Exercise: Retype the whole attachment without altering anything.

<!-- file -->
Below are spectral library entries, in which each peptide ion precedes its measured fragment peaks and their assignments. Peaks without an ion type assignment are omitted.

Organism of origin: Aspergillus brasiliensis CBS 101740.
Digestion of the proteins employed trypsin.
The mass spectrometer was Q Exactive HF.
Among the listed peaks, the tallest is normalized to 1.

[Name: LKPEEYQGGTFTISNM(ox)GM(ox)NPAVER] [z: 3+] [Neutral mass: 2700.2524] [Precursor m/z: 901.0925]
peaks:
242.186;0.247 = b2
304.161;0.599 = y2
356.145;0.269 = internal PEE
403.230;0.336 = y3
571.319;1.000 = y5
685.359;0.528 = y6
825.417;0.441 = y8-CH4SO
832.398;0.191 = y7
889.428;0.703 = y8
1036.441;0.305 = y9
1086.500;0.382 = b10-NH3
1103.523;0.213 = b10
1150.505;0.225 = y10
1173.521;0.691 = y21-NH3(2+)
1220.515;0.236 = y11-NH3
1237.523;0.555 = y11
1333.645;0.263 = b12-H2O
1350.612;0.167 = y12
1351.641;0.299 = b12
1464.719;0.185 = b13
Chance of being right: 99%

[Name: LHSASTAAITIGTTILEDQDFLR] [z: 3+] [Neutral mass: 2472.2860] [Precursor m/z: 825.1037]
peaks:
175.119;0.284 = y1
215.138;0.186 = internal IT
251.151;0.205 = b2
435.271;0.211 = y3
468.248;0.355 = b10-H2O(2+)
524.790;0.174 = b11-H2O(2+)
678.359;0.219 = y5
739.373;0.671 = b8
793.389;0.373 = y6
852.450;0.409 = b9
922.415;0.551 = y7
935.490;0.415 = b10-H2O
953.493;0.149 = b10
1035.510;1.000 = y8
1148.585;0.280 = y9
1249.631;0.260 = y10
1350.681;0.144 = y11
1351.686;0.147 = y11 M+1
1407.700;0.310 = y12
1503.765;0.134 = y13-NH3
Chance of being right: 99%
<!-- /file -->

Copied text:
Below are spectral library entries, in which each peptide ion precedes its measured fragment peaks and their assignments. Peaks without an ion type assignment are omitted.

Organism of origin: Aspergillus brasiliensis CBS 101740.
Digestion of the proteins employed trypsin.
The mass spectrometer was Q Exactive HF.
Among the listed peaks, the tallest is normalized to 1.

[Name: LKPEEYQGGTFTISNM(ox)GM(ox)NPAVER] [z: 3+] [Neutral mass: 2700.2524] [Precursor m/z: 901.0925]
peaks:
242.186;0.247 = b2
304.161;0.599 = y2
356.145;0.269 = internal PEE
403.230;0.336 = y3
571.319;1.000 = y5
685.359;0.528 = y6
825.417;0.441 = y8-CH4SO
832.398;0.191 = y7
889.428;0.703 = y8
1036.441;0.305 = y9
1086.500;0.382 = b10-NH3
1103.523;0.213 = b10
1150.505;0.225 = y10
1173.521;0.691 = y21-NH3(2+)
1220.515;0.236 = y11-NH3
1237.523;0.555 = y11
1333.645;0.263 = b12-H2O
1350.612;0.167 = y12
1351.641;0.299 = b12
1464.719;0.185 = b13
Chance of being right: 99%

[Name: LHSASTAAITIGTTILEDQDFLR] [z: 3+] [Neutral mass: 2472.2860] [Precursor m/z: 825.1037]
peaks:
175.119;0.284 = y1
215.138;0.186 = internal IT
251.151;0.205 = b2
435.271;0.211 = y3
468.248;0.355 = b10-H2O(2+)
524.790;0.174 = b11-H2O(2+)
678.359;0.219 = y5
739.373;0.671 = b8
793.389;0.373 = y6
852.450;0.409 = b9
922.415;0.551 = y7
935.490;0.415 = b10-H2O
953.493;0.149 = b10
1035.510;1.000 = y8
1148.585;0.280 = y9
1249.631;0.260 = y10
1350.681;0.144 = y11
1351.686;0.147 = y11 M+1
1407.700;0.310 = y12
1503.765;0.134 = y13-NH3
Chance of being right: 99%